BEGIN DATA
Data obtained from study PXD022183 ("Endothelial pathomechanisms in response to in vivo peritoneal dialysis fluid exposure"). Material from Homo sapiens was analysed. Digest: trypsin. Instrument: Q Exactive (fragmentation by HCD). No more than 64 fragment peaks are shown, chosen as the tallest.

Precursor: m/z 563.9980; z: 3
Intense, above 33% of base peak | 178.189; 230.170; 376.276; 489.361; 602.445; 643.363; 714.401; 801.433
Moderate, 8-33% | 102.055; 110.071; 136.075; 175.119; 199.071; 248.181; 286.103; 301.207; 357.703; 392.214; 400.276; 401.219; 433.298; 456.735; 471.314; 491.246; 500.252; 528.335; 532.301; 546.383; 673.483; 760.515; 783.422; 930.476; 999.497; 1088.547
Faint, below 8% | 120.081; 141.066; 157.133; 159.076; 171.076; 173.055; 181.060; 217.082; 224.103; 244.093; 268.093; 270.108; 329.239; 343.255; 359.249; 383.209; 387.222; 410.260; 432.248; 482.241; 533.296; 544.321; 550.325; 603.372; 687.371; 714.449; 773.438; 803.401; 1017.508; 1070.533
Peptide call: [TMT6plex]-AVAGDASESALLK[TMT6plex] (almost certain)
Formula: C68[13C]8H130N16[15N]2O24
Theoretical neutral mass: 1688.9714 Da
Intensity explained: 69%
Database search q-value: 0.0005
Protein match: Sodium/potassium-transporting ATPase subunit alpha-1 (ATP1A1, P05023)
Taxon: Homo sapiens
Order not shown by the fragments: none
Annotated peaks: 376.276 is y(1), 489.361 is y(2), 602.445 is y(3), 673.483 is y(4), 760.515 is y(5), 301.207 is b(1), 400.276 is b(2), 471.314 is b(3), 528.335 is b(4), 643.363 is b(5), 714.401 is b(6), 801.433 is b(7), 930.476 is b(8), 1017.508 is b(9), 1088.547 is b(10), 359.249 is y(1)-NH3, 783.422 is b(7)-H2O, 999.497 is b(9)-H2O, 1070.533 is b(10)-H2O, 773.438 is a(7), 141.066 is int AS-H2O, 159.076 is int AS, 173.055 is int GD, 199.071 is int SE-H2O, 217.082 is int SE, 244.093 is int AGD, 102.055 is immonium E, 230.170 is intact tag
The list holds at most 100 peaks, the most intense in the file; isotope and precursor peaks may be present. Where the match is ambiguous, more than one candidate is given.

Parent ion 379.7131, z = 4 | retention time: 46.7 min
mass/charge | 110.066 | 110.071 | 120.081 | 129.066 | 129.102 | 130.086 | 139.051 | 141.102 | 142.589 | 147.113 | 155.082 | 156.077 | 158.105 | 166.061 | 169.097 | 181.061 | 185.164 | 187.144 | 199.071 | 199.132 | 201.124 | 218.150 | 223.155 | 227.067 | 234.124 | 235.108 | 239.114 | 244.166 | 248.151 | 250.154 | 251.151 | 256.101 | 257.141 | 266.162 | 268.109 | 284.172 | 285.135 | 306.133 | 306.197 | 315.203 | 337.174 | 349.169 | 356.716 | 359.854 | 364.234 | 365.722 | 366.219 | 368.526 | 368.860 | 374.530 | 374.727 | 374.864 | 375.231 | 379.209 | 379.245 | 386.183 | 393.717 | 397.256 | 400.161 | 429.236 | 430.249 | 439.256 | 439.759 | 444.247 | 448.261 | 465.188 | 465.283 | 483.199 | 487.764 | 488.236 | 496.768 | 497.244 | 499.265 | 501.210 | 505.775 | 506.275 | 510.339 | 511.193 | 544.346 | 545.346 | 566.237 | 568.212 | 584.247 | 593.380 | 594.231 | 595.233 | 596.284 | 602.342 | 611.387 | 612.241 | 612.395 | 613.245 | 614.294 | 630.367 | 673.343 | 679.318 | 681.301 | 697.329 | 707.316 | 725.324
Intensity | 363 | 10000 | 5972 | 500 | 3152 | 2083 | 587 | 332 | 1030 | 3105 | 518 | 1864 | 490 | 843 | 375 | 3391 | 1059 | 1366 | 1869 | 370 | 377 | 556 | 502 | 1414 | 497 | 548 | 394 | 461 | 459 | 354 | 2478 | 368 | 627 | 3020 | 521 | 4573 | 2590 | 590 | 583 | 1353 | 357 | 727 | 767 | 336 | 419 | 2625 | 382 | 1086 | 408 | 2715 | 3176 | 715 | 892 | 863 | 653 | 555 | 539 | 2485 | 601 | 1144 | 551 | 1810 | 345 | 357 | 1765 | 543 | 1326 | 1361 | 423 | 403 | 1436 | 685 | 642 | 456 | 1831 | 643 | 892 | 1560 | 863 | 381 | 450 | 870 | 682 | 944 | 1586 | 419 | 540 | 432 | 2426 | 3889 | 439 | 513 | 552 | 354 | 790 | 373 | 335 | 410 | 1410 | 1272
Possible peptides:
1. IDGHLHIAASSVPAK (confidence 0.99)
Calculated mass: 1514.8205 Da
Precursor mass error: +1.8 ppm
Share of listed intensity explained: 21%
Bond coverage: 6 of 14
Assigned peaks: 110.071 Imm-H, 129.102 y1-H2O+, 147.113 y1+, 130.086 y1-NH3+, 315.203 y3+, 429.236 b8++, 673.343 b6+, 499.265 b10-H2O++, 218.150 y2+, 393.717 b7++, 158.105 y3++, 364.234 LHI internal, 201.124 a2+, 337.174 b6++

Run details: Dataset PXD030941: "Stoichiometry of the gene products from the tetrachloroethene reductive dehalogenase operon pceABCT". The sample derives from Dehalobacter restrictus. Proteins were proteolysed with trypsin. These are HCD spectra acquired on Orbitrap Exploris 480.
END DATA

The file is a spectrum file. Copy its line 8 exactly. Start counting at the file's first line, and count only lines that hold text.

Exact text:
Theoretical neutral mass: 1688.9714 Da